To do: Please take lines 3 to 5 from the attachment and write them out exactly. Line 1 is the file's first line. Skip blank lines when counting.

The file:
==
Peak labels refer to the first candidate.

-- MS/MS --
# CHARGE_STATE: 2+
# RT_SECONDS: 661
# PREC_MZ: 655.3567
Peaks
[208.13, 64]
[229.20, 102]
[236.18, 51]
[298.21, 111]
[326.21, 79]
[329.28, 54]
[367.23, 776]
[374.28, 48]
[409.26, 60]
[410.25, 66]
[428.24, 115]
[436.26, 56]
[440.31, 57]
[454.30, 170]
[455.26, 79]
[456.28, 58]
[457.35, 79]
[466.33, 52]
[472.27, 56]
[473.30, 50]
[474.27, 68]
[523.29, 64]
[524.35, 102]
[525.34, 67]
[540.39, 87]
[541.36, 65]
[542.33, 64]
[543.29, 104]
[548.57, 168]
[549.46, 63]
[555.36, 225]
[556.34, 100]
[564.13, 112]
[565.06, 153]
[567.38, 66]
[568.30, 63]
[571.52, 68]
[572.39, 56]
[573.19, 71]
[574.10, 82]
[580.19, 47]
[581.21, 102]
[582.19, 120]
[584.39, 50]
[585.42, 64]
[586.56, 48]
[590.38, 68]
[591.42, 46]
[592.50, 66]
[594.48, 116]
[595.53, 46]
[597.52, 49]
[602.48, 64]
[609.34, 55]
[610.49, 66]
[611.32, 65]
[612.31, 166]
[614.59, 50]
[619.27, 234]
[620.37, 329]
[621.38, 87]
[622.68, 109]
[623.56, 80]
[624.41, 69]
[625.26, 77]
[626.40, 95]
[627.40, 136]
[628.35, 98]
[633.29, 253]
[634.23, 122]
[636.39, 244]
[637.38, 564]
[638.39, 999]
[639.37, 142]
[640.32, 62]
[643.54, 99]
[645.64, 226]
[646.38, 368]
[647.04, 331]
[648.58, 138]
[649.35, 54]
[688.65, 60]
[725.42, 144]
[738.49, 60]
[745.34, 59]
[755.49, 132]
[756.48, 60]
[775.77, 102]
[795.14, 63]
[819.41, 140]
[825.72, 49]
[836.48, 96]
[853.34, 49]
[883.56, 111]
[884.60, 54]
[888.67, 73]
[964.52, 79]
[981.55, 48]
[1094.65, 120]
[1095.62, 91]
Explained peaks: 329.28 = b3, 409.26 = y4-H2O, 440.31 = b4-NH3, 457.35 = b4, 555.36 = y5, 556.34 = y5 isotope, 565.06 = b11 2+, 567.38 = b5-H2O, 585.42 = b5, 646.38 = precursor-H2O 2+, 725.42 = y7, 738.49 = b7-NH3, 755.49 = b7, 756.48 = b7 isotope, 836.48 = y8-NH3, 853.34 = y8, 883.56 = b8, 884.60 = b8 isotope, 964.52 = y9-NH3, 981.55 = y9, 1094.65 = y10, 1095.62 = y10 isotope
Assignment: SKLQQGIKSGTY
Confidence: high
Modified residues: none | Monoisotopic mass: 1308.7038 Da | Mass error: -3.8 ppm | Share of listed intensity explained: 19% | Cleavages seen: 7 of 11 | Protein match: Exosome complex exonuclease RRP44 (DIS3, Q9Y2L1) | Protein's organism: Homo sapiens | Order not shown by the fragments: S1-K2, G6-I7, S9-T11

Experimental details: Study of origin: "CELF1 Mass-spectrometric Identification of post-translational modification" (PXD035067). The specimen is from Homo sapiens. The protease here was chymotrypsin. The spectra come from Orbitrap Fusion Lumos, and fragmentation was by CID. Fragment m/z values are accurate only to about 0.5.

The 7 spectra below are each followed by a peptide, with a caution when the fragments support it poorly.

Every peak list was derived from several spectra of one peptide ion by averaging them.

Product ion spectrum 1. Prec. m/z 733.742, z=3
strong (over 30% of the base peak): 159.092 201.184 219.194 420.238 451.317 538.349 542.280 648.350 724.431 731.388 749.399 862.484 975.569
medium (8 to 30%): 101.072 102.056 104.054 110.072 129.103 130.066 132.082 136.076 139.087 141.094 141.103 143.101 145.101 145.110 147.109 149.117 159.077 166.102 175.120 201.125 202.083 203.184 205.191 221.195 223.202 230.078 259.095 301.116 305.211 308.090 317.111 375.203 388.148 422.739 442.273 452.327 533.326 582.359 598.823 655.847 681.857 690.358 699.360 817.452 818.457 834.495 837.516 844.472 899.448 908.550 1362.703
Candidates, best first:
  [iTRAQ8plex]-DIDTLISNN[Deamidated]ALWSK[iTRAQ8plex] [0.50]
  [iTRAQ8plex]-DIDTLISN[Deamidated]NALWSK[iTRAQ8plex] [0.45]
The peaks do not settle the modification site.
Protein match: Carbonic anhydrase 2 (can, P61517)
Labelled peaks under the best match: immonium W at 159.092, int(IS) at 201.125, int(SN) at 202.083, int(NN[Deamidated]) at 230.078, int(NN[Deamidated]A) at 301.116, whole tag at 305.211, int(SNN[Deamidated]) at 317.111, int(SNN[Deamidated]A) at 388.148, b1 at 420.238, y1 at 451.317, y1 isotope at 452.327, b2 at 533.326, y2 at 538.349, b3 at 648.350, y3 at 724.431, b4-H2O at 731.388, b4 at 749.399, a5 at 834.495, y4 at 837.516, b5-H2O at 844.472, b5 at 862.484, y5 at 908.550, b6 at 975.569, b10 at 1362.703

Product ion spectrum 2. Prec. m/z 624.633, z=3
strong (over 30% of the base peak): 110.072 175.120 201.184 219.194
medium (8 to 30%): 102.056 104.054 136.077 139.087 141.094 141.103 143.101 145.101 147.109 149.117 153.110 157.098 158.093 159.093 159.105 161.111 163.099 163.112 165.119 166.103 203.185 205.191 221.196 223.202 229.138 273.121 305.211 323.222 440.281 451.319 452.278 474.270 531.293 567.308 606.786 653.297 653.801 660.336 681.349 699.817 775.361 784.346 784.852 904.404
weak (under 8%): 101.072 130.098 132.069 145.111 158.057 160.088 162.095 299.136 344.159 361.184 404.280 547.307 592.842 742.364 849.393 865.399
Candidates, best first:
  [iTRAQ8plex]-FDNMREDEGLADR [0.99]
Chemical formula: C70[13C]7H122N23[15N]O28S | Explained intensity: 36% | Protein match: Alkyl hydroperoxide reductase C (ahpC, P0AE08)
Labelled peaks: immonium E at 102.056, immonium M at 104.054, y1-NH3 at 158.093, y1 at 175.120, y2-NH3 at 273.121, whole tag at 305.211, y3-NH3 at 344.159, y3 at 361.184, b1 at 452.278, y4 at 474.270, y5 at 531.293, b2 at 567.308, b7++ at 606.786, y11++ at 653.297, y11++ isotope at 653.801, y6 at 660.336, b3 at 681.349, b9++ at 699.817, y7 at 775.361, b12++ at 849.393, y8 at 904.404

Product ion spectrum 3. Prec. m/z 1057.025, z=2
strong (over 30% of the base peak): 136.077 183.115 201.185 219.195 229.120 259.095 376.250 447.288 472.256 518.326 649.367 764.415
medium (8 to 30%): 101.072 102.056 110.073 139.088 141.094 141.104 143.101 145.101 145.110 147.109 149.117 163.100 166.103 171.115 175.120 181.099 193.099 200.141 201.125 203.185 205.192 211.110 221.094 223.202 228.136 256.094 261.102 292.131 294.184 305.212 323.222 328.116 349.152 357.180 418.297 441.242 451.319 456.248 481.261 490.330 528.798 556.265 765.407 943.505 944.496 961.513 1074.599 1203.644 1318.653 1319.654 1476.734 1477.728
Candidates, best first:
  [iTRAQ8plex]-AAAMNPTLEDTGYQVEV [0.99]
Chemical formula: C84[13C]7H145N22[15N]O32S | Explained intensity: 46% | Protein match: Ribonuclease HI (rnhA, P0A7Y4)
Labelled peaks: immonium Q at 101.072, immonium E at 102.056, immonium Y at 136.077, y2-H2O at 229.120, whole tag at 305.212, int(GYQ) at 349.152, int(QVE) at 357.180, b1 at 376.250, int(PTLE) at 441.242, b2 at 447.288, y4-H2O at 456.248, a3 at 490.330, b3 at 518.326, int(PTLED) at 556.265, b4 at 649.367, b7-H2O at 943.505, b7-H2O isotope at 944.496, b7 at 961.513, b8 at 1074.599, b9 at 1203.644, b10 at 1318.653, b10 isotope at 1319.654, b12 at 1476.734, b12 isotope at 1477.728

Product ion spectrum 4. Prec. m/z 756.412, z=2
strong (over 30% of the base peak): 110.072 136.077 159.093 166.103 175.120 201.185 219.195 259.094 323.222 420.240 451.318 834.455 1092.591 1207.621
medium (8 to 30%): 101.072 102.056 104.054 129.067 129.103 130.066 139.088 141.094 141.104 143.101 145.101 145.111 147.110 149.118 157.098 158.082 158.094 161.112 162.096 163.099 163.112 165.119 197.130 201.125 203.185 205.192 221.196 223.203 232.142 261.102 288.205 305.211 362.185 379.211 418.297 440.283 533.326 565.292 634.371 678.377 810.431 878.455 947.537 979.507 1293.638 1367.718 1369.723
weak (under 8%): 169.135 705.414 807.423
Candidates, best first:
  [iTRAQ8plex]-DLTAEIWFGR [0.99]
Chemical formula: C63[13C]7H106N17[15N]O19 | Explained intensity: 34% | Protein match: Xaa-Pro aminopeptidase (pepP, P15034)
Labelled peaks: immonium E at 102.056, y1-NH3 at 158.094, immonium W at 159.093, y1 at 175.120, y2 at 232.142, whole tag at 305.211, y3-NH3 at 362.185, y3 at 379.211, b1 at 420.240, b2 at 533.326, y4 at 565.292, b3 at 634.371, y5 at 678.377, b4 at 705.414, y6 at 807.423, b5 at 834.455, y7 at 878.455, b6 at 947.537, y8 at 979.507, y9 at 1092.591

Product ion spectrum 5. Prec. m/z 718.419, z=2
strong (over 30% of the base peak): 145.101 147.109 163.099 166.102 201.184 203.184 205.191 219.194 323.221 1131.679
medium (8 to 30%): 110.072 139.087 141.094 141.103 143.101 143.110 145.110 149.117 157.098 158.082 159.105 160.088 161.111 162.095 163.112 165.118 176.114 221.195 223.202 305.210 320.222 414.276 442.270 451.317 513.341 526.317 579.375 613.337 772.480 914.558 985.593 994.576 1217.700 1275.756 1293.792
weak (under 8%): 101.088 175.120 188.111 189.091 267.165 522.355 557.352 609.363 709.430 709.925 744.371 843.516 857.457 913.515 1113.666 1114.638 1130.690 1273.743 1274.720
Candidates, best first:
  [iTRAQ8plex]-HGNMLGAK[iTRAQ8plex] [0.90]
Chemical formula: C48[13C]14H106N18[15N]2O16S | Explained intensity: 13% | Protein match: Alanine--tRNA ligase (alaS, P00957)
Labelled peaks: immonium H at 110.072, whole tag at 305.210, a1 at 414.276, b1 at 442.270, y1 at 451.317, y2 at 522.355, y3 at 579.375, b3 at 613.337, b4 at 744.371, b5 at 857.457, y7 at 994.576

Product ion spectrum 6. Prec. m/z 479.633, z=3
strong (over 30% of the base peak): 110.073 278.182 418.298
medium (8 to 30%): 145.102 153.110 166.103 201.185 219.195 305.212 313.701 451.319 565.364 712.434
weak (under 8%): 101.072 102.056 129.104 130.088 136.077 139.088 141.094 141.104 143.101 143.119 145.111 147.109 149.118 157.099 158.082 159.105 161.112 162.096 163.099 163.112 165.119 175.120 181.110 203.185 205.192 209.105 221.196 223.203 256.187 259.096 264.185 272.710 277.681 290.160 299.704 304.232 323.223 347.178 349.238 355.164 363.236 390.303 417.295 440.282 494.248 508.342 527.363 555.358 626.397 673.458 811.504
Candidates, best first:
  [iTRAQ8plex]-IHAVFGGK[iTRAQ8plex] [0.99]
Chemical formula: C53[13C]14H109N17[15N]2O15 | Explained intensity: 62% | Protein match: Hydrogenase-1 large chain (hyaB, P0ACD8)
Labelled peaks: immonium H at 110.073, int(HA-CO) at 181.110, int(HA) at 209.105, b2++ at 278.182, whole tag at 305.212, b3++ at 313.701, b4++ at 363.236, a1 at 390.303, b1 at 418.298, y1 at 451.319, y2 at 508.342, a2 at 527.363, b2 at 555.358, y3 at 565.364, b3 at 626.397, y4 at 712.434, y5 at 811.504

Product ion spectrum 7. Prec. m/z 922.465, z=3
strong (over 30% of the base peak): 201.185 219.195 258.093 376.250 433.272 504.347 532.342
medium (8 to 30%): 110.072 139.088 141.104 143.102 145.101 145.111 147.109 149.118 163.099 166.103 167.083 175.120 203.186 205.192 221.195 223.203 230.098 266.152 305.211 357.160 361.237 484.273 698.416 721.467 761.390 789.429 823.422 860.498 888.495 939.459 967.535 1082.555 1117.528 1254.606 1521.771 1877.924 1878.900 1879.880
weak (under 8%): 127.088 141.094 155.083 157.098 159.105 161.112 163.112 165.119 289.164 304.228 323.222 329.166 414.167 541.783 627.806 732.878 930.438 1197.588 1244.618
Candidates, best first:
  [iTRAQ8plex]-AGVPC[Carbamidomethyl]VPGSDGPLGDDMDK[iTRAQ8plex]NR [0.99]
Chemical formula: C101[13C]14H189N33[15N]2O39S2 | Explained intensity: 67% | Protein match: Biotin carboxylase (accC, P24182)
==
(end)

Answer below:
# CHARGE_STATE: 2+
# RT_SECONDS: 661
# PREC_MZ: 655.3567